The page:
As we walked, I told Misha my fears. Then, after listening for a long while, he finally said: “The only thing I ever understood is that everyone should make the big mistakes.”(20)

Shiela takes his advice and adds the punch line. What she says, when she takes it, is a lot what Sendrl would say (perhaps in a broken and awkward transliteration of the Yiddish) to Benjamin the IIIrd in Mendel Mocher Sforim’s 19th century Yiddish novel: The Travels and Adventures of Benjamin the IIIrd; namely, “I too” did what he did.

So I too took what he said to heart and got married. Three years later I was divorced. (20)

In other words, when one is an artist in Chelm (Toronto), one “too” should do what schlemiels do: make mistakes. But make them because that is the kind of person you should be.   Indeed, as per the title of Heti’s book (How Should a Person Be?), this is the answer to how a person – in Chelm – should be.   Perhaps this imperative, and the “big mistakes” that follow it, is a latter day (current) demonstration of the beauty of failure. Perhaps this imperative does poetic justice to the lives of people who want to be artists; people that wonder why they would want to be….artists.    It’s sad, but the way in which is it conveyed is charming….and funny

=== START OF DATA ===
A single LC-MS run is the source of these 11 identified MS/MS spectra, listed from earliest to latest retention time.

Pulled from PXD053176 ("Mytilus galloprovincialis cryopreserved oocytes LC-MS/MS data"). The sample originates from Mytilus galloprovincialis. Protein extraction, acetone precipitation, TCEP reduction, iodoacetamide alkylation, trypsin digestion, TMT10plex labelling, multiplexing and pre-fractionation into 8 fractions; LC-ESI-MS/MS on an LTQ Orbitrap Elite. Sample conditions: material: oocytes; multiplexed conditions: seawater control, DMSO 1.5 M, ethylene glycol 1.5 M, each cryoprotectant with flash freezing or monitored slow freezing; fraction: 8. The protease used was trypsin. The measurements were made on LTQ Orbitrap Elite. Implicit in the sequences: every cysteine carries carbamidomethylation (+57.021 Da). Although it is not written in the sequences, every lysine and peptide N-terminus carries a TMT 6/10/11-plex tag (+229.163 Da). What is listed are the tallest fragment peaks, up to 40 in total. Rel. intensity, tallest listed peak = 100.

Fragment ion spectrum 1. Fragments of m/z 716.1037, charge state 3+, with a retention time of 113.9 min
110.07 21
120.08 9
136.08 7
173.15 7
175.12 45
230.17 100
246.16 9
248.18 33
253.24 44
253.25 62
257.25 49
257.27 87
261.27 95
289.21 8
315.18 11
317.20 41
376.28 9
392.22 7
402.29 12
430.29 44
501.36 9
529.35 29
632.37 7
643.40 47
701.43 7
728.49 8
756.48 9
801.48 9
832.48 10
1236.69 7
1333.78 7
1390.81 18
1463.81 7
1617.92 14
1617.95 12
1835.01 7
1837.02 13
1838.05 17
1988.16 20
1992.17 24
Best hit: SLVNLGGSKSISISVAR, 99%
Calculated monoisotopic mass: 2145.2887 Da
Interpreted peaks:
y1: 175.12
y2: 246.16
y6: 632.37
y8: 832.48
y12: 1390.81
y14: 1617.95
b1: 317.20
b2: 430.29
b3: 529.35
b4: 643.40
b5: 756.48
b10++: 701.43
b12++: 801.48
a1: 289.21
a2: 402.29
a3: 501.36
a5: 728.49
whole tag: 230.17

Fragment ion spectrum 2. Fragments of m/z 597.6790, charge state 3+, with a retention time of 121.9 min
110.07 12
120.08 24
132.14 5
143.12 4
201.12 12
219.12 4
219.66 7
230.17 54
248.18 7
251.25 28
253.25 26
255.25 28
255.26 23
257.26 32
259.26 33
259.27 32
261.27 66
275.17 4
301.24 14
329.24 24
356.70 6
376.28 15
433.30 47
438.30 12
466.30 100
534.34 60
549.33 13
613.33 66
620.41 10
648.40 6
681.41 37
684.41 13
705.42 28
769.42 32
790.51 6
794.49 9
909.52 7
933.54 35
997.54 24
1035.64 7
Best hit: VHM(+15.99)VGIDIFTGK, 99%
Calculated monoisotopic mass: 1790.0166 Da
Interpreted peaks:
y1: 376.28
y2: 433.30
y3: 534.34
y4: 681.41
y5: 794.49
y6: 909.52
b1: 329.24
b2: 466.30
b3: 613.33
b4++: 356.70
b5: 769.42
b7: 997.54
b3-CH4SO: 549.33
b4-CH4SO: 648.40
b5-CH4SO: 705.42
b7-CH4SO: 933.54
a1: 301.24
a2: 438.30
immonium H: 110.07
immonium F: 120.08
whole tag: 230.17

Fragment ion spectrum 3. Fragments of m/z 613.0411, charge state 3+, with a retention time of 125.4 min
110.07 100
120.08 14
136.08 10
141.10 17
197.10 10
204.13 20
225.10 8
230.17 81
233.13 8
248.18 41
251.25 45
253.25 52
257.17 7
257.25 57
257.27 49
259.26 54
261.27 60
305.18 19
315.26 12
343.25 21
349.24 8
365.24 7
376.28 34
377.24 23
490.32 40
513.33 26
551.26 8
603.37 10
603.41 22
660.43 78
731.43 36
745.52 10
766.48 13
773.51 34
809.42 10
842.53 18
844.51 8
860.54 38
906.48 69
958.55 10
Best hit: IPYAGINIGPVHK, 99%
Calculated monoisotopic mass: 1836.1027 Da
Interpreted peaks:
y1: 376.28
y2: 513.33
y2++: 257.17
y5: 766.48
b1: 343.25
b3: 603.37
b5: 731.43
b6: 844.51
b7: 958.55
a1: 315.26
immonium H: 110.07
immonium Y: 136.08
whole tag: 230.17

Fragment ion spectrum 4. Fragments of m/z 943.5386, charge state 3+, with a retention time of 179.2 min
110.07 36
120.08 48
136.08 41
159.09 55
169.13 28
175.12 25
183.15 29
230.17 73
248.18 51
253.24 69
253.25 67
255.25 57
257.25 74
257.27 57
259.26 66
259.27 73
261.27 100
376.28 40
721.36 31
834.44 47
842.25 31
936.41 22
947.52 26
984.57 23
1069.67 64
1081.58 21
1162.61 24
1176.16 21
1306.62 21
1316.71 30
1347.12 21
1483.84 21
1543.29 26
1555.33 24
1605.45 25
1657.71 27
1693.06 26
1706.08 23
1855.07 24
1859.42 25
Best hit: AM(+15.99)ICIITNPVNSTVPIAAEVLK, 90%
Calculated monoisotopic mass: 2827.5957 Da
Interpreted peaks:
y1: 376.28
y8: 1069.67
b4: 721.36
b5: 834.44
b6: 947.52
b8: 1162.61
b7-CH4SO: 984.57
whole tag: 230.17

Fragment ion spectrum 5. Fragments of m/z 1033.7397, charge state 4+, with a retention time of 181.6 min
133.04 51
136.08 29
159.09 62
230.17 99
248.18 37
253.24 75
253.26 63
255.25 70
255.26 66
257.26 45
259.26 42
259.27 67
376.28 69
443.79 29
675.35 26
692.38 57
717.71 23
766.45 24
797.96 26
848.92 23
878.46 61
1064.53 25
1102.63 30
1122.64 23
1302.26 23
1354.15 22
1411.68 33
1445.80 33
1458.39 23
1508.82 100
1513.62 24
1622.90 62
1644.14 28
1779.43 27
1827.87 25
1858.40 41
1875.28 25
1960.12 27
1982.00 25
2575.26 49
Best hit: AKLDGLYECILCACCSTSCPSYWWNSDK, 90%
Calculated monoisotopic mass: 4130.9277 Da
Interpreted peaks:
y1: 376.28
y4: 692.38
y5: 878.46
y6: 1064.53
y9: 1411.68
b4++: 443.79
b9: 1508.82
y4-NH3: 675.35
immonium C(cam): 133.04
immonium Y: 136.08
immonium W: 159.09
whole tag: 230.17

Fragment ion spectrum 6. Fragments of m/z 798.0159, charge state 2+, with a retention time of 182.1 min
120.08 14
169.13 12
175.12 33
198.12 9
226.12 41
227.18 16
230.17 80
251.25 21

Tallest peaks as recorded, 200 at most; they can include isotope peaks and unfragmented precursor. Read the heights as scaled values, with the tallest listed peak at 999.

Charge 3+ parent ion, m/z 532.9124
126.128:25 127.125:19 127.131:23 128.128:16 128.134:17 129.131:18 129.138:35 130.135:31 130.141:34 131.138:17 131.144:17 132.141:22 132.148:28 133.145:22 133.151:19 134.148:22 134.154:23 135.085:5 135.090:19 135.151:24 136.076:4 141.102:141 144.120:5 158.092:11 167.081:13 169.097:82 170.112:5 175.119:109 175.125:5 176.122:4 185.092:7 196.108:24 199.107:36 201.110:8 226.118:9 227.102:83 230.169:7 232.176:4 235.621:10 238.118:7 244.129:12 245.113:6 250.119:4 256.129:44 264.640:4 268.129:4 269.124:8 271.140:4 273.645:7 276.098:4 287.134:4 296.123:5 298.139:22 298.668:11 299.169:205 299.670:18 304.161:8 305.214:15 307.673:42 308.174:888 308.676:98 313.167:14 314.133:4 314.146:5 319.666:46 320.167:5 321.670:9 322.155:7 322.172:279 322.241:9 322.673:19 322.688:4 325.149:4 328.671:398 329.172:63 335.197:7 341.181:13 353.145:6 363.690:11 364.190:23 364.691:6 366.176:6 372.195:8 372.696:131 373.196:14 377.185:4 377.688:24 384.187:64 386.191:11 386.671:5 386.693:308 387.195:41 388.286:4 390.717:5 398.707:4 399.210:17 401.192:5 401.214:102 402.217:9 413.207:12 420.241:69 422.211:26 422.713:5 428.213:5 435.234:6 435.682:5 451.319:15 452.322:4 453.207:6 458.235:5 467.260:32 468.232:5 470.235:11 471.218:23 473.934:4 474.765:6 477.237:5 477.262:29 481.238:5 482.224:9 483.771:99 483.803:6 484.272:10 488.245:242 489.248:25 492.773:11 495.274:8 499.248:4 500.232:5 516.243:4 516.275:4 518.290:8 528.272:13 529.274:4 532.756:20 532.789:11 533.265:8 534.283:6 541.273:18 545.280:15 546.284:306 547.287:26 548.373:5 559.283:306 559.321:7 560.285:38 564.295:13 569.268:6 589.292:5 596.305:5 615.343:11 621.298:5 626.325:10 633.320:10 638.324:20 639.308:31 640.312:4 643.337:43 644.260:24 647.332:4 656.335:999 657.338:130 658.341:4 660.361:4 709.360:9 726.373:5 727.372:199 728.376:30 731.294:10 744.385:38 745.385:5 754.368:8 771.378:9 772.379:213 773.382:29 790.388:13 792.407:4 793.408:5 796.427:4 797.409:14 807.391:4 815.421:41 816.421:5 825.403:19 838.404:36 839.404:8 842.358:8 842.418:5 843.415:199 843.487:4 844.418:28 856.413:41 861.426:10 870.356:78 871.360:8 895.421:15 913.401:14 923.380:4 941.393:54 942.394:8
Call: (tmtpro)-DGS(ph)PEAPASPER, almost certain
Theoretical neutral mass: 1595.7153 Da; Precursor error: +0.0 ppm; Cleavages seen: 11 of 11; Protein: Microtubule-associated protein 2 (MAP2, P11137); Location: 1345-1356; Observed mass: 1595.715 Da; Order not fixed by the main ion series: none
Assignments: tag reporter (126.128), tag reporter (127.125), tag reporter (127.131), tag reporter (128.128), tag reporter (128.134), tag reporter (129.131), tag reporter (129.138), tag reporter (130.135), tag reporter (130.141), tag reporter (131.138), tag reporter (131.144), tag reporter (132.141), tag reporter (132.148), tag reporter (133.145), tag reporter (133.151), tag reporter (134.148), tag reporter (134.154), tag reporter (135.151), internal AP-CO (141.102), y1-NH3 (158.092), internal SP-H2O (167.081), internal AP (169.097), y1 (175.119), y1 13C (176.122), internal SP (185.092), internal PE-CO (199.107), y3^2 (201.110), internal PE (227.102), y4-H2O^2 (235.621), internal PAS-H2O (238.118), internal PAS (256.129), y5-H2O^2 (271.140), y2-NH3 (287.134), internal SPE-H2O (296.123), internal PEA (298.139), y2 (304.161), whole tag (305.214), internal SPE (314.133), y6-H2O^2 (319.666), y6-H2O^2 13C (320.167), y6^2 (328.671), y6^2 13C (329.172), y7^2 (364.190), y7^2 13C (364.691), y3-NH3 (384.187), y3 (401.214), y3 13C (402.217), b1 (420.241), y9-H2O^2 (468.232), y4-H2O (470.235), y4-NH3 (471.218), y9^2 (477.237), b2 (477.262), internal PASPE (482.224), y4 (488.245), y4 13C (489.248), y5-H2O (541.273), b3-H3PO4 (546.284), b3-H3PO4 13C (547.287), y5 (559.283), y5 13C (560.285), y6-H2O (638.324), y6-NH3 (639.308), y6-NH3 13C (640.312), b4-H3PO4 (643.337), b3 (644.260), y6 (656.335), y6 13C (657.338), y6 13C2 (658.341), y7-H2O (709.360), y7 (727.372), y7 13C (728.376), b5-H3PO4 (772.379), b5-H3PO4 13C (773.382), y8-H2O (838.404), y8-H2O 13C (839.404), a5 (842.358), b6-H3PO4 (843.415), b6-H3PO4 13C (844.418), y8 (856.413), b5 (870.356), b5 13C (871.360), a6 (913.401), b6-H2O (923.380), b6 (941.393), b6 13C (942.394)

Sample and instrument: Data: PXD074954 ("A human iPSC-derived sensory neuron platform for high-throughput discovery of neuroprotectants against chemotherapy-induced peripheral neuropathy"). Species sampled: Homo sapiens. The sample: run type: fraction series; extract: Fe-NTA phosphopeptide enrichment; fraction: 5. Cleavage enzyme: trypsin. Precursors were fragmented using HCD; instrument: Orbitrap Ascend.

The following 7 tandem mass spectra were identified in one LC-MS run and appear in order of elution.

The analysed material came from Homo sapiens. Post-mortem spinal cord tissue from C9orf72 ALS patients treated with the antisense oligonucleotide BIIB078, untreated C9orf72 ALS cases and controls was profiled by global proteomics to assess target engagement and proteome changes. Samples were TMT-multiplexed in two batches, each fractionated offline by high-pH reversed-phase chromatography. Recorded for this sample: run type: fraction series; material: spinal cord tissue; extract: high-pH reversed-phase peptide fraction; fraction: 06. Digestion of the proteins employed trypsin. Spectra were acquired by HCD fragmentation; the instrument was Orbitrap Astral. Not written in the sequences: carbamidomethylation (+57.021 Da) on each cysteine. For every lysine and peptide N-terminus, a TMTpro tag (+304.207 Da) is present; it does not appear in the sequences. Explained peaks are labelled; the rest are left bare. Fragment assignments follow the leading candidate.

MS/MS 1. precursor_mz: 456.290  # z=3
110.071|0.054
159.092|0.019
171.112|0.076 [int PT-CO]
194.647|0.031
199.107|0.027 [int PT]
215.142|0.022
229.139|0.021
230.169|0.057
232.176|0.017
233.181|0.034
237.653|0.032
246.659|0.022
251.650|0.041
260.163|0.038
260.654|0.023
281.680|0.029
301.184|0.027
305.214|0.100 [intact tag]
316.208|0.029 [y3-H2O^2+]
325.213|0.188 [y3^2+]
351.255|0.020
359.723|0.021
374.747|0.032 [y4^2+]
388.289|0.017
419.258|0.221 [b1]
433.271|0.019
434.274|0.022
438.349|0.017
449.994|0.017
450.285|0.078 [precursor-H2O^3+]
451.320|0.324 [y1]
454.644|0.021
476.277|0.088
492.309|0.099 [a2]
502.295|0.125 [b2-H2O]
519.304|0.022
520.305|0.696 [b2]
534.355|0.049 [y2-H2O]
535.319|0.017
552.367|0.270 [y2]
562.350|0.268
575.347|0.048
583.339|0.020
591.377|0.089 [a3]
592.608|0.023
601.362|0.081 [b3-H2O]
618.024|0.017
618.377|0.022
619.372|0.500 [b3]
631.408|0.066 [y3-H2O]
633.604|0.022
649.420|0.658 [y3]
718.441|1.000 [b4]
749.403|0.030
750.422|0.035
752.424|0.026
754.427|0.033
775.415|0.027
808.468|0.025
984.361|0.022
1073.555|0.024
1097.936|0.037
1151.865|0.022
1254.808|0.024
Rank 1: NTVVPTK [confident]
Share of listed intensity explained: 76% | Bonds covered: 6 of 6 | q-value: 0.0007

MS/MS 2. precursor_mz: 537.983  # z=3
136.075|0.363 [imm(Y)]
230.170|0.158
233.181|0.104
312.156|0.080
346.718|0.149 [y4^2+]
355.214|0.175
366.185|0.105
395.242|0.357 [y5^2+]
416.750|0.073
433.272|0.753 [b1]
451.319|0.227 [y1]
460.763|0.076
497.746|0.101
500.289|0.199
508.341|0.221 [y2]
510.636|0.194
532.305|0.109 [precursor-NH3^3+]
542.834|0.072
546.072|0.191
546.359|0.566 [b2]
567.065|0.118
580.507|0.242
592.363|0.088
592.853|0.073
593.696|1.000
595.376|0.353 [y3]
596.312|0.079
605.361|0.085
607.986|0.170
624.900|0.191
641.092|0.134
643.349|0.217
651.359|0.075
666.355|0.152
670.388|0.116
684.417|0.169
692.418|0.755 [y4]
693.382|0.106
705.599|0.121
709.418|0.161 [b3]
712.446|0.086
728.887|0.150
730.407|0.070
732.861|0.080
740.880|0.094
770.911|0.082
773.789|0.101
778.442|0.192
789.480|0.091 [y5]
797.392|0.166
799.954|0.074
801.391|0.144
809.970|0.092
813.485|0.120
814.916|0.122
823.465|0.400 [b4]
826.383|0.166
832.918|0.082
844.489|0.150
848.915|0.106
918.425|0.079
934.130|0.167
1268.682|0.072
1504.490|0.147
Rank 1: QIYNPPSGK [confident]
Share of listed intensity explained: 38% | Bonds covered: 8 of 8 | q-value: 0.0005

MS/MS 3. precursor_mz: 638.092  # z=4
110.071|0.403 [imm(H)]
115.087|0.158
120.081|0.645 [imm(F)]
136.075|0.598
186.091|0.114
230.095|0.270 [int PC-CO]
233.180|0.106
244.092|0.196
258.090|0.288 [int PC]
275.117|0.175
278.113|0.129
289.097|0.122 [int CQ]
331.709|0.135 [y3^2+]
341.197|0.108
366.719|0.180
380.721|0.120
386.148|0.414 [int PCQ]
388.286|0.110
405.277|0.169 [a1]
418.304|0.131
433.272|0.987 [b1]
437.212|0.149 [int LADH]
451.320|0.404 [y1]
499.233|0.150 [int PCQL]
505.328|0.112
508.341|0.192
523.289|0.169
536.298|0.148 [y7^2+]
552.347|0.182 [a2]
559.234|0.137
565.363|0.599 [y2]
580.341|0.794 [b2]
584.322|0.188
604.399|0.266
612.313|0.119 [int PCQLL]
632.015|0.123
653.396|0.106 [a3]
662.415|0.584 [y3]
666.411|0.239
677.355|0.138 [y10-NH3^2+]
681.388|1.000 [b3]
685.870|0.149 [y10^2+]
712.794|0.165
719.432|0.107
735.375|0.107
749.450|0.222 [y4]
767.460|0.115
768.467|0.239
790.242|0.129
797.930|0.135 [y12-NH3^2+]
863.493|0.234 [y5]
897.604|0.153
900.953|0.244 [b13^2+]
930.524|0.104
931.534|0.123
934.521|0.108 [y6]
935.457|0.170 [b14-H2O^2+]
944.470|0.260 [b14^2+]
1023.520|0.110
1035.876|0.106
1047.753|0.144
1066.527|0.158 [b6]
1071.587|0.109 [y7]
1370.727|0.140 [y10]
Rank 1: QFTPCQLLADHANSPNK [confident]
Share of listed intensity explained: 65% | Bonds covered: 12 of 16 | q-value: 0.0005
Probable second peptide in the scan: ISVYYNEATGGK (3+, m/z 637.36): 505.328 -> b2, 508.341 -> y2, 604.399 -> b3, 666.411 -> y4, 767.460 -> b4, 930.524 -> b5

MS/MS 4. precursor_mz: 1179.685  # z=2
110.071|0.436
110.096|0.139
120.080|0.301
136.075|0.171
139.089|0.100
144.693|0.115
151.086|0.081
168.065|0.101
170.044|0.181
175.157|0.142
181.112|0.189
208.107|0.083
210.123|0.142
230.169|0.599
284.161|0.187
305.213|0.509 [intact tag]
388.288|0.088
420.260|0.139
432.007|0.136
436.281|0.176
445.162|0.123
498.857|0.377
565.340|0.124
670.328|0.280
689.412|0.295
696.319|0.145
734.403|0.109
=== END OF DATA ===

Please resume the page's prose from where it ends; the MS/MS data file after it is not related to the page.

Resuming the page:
If and when I chuckle while reading Heti’s book, the only words to describe the kind of laugh I have would have to be broken laughter. This laughter shows me that the schlemiel lives on in a lady-schlemiel named Sheila Heti who belongs to a community of schlemiels – who all make “big mistakes.” And, if we want to be artists and follow our dreams, we should “too.”

But there’s one thing about Sheila that no one else knows. The question, however, is which “she,” the fictional Sheila Heti or the author Shelia Heti, knows. Bob Dylan may have the answer. But we don’t know who “she” is. One Sheila Heti may know, but the other may not:

“She knows there’s no success like failure and that failure is no success at all.”

Perhaps this double consciousness is what makes a schlemiel a schlemiel and the writer of the schlemiel…the writer. And perhaps this double consciousness is that of the Schlemiel….as Modern Artist who knows that there is no success like failure.

Failure – making “big mistakes…too” – may be no success at all. But..in all of this…where is the thing Misha talked about above.  That thing called freedom?  Isn’t being free the true way a person should be?  Isn’t that the real success of (artistic) failure?

 

 

 

 

 

 

The Postmodern Chelm, or The Artistic Community in Sheila Heti’s “How Should a Person Be?” – Part I